During the Hollande presidency (2012–2017), the French Ministry of Armed Forces undertook the mapping of European defense actors in terms of their capabilities, budget, and actual contributions to operations. Following the 2015 Paris attacks, France’s invocation of article 42.7 of the EU Treaty—the mutual defense clause—also helped to assess concrete acts of solidarity from EU countries and calibrate France’s expectations towards its partners. Through this mapping exercise, the French Ministry of Armed Forces identified a small group of countries considered “able and willing,” a core of which were approached to form the original members of E2I.
E21 is defined in the 2017 French Strategic Review of Defense as an “ambitious cooperative framework.” It also marks the French preference for flexible and non-institutionalized formats of cooperation. It’s aimed at providing a political mandate for the military to consider and analyze potential crises of high-intensity, but E2I can only deliver results if unhindered by EU bureaucracy. From the French perspective, this absence of institutional constraints is one of the key strengths of the initiative. This is why Paris places it at the heart of its European defense strategy and goal of strategic autonomy.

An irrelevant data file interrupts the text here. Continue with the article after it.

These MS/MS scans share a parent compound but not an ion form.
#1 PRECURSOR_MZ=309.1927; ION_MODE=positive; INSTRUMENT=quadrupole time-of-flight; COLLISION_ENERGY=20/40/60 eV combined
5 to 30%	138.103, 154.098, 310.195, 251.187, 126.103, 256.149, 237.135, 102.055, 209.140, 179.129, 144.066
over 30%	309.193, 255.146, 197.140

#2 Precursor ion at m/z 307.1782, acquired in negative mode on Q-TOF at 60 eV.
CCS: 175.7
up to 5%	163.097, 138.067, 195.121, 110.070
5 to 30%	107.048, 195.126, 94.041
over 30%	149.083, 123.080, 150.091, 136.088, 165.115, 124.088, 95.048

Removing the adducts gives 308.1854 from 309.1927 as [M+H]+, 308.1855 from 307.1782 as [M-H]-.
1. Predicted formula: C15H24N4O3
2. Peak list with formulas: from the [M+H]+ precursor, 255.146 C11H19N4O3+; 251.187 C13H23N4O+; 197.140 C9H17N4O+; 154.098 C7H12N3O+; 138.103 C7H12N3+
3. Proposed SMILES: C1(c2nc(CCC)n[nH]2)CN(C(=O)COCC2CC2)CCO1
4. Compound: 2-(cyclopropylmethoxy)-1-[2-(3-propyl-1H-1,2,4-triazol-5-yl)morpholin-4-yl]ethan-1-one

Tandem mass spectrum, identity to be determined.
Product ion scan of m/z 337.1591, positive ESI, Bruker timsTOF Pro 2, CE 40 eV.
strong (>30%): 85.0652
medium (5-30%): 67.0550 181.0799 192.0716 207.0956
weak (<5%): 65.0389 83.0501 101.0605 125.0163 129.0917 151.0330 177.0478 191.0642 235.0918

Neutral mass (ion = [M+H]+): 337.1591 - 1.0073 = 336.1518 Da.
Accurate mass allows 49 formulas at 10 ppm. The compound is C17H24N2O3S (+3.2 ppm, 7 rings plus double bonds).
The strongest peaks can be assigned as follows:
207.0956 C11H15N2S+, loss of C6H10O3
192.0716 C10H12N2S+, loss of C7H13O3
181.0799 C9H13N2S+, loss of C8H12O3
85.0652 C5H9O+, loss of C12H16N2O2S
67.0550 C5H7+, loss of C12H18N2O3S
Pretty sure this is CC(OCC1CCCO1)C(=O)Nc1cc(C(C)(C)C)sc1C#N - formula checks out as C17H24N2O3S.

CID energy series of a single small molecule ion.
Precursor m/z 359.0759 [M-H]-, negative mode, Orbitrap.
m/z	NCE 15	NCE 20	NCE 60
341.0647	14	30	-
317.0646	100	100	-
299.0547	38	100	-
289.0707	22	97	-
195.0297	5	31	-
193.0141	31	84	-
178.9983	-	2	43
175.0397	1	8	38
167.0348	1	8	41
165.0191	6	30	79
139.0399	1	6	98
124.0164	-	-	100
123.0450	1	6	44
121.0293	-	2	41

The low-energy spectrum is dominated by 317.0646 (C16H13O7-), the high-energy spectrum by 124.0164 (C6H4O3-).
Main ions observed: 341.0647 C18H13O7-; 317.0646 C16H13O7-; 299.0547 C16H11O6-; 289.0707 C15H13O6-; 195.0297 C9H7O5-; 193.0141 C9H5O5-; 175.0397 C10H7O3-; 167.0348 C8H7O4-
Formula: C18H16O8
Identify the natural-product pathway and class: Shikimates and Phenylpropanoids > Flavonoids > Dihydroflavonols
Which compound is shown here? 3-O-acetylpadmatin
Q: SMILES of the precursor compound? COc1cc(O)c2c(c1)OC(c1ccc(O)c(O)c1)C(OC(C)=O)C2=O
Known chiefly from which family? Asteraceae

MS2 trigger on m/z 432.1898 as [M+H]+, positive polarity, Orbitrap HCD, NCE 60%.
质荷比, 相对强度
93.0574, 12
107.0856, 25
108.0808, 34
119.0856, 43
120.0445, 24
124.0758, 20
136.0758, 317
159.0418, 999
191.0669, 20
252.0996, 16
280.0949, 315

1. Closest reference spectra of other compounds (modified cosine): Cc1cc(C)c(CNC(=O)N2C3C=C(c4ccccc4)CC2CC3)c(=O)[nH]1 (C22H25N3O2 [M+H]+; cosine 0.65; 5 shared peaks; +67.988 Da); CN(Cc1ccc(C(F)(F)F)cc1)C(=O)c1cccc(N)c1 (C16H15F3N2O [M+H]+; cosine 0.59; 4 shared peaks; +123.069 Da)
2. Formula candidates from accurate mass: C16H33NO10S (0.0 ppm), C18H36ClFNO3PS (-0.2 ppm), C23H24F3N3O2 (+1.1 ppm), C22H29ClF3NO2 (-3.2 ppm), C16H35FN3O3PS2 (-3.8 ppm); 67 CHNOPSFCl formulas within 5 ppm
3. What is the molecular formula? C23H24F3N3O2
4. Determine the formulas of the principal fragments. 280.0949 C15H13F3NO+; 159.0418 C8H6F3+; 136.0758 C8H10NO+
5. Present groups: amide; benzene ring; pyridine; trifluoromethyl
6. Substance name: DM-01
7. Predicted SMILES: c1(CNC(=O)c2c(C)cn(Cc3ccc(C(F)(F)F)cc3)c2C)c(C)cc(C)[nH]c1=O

Debunking the Myths
Macron’s Sorbonne speech included a plethora of new ideas and proposals for the European project. Yet the context of the presentation of E2I, as well as the confusing wording used, led to several misunderstandings that continue to affect discussions around the initiative.
The most problematic of these misconceptions is that E2I would imply the creation of a new standing military force and involve military exercises. In fact, E2I is not an “intervention force” in the making but a military-to-military platform aimed at preparing in advance a series of generic scenarios, in order to better anticipate crises and coordinate military operations. The overall endeavor is therefore modest in its form and will primarily rely on liaison officers already in post in Paris.